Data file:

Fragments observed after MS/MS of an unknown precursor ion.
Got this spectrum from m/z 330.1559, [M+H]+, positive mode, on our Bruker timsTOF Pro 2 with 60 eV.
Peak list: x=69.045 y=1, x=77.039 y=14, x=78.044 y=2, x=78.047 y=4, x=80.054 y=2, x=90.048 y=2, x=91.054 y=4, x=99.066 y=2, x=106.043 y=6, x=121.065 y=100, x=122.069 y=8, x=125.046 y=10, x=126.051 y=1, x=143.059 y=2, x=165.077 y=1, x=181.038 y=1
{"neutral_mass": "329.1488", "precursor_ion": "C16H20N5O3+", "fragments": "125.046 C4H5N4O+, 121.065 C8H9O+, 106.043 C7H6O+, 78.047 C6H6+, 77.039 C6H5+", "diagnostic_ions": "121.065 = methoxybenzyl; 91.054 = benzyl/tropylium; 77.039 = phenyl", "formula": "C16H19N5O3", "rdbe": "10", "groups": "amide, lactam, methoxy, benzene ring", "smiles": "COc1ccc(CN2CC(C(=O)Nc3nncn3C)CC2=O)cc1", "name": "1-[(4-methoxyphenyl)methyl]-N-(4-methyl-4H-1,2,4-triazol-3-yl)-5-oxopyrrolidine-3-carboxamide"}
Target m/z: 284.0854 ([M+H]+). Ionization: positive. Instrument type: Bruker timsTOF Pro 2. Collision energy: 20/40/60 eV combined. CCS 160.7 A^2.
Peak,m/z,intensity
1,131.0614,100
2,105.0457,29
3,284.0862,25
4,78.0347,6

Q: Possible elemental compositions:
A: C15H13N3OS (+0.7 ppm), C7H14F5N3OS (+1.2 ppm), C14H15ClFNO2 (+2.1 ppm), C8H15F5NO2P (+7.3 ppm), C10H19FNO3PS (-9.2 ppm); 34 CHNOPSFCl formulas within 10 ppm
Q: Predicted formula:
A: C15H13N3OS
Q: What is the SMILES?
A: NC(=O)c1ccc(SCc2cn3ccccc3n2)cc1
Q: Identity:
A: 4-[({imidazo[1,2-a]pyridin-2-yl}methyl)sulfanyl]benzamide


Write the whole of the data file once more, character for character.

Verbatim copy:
Fragments observed after MS/MS of an unknown precursor ion.
Got this spectrum from m/z 330.1559, [M+H]+, positive mode, on our Bruker timsTOF Pro 2 with 60 eV.
Peak list: x=69.045 y=1, x=77.039 y=14, x=78.044 y=2, x=78.047 y=4, x=80.054 y=2, x=90.048 y=2, x=91.054 y=4, x=99.066 y=2, x=106.043 y=6, x=121.065 y=100, x=122.069 y=8, x=125.046 y=10, x=126.051 y=1, x=143.059 y=2, x=165.077 y=1, x=181.038 y=1
{"neutral_mass": "329.1488", "precursor_ion": "C16H20N5O3+", "fragments": "125.046 C4H5N4O+, 121.065 C8H9O+, 106.043 C7H6O+, 78.047 C6H6+, 77.039 C6H5+", "diagnostic_ions": "121.065 = methoxybenzyl; 91.054 = benzyl/tropylium; 77.039 = phenyl", "formula": "C16H19N5O3", "rdbe": "10", "groups": "amide, lactam, methoxy, benzene ring", "smiles": "COc1ccc(CN2CC(C(=O)Nc3nncn3C)CC2=O)cc1", "name": "1-[(4-methoxyphenyl)methyl]-N-(4-methyl-4H-1,2,4-triazol-3-yl)-5-oxopyrrolidine-3-carboxamide"}
Target m/z: 284.0854 ([M+H]+). Ionization: positive. Instrument type: Bruker timsTOF Pro 2. Collision energy: 20/40/60 eV combined. CCS 160.7 A^2.
Peak,m/z,intensity
1,131.0614,100
2,105.0457,29
3,284.0862,25
4,78.0347,6

Q: Possible elemental compositions:
A: C15H13N3OS (+0.7 ppm), C7H14F5N3OS (+1.2 ppm), C14H15ClFNO2 (+2.1 ppm), C8H15F5NO2P (+7.3 ppm), C10H19FNO3PS (-9.2 ppm); 34 CHNOPSFCl formulas within 10 ppm
Q: Predicted formula:
A: C15H13N3OS
Q: What is the SMILES?
A: NC(=O)c1ccc(SCc2cn3ccccc3n2)cc1
Q: Identity:
A: 4-[({imidazo[1,2-a]pyridin-2-yl}methyl)sulfanyl]benzamide